Working as a toll collector in the 1950s and 1960s, Landino’s grandfather collected the change that spilled onto the ground outside the tollbooth.

“He picked them up, those were his, and he took them home and they were silver, so that’s where he started his collection,” says Landino.

“Really for me, it is about the value of the coin, but more so it’s about ‘this coin from 1909, who else could have held that coin in their hand at that time?’ For me that makes it a big deal,” he explained while turning an antique 1909 coin ring in his hand.

Now at 43 years old, Landino’s personal collection consists of 1700 and 1800 U.S. large cents, American pennies, dating back to when coins were minted at 1 1/8 inches diameter.

He got the idea for D.L. Heritage Coin Rings after he lost his ring on Palm Sunday 2013.

Upon finding out the cost of a replacement Landino decided that making a ring would be much less expensive. He began by making “a tapped ring.”

“You take a silver coin and you tap the outer rim with a spoon. The more you do it the more it starts to cave in on itself. Then you bore a hold in the center and you keep doing it, and you keep doing it.” Landino notes this work is repetitive, but relaxing.

“It was something that the troops used to do in WWI, WWII to combat boredom when they had nothing to do.”

While the ring Landino wears on his left hand is now a brand new wedding band, he has continued making rings, albeit more sophisticated than his first attempt.

The majority of the rings are made for a special occasions, including an anniversary, birthday, wedding or birth of a child. He has sold them worldwide, as far away as England and Australia, and all over the U.S.

“It’s always something that means something to someone,” says Landino. “It’s always, ‘I want my birth year, I want my mother’s birth year’ - and the stories that go along with them are just as cool as the rings themselves.”

The ring that will encircle the groom’s left hand in Jamaica was made from a Morgan silver dollar from the best man’s grandfather’s collection. Special indeed.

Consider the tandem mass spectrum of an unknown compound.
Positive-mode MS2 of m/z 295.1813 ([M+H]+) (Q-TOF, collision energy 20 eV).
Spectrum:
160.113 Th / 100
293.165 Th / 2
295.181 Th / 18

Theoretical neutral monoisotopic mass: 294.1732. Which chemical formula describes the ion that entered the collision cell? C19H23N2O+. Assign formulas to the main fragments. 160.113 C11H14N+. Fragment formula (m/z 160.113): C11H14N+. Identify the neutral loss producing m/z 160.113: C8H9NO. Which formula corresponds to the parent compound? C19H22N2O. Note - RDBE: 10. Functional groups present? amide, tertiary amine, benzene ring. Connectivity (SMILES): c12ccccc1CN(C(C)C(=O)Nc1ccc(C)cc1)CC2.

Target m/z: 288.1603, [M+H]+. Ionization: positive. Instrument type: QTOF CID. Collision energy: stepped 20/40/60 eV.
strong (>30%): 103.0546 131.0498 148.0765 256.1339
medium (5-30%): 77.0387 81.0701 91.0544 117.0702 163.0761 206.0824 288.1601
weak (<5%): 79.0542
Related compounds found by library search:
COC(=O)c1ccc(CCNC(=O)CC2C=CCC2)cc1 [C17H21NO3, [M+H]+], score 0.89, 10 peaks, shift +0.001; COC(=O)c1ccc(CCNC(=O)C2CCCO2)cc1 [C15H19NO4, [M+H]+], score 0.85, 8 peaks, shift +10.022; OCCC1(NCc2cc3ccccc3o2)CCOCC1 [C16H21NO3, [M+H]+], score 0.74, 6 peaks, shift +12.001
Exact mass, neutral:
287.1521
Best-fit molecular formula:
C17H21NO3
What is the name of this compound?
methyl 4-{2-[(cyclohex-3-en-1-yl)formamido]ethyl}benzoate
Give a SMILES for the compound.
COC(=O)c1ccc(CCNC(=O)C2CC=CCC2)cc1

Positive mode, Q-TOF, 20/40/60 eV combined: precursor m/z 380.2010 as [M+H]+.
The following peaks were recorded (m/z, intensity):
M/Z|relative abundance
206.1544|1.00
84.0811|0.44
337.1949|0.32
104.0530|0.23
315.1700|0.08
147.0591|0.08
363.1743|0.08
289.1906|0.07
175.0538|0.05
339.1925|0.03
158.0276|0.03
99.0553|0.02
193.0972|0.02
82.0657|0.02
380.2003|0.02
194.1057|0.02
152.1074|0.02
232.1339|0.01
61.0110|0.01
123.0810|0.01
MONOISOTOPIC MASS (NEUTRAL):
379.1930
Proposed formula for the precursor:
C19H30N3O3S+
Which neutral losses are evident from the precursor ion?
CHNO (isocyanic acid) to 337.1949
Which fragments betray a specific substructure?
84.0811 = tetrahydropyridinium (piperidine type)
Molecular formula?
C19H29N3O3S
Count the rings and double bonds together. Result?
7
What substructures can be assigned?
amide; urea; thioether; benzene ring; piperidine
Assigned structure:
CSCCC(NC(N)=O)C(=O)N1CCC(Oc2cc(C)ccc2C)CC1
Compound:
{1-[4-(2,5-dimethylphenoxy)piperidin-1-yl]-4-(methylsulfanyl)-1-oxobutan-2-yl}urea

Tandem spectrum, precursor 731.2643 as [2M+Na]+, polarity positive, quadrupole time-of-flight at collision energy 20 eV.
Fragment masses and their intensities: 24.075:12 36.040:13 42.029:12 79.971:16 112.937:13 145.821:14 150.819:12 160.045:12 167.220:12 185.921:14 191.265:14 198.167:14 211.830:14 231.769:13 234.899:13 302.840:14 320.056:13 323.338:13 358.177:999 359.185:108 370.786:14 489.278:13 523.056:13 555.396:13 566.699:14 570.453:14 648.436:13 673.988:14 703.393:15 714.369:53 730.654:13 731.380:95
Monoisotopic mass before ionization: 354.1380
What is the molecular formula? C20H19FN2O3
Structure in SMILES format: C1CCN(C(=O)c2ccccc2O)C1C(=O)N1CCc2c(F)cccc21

The business is a family affair, involving his wife, Susan, as business manager and his children, Ainsleigh, 9, and Colton, 6.

Landino’s day job, for the last 22 years, is senior manager of Security Systems Administration at Yale University. Every night, after his children are tucked into bed, he works for a couple hours crafting rings out of coins.

It is relaxing “to stand there for two or three hours and bang against a piece of steel with hammer, absolutely,” he says, chuckling, and a release “from everything. From the daily schedule of work, from running the kids around here and there and everything else that goes along with life.”

Landino donated all of his first year profits to the Shoreline Soup Kitchens & Pantries Clinton location ( The whole family shopped once a week and every Wednesday they would deliver groceries to the pantry.

“We wanted our children to be more community minded,” says Landino. “It makes you feel great that you are doing something for the community and that it’s actually touching people that you deal with every day.”

The result was over 1,300 pounds of groceries.

The Cove for Grieving Children was the most recent recipient of profits. After the 2015 tragic death of an infant nephew in West Haven, the Landino’s turned to The Cove for Grieving Children ( to help them explain the death to their children.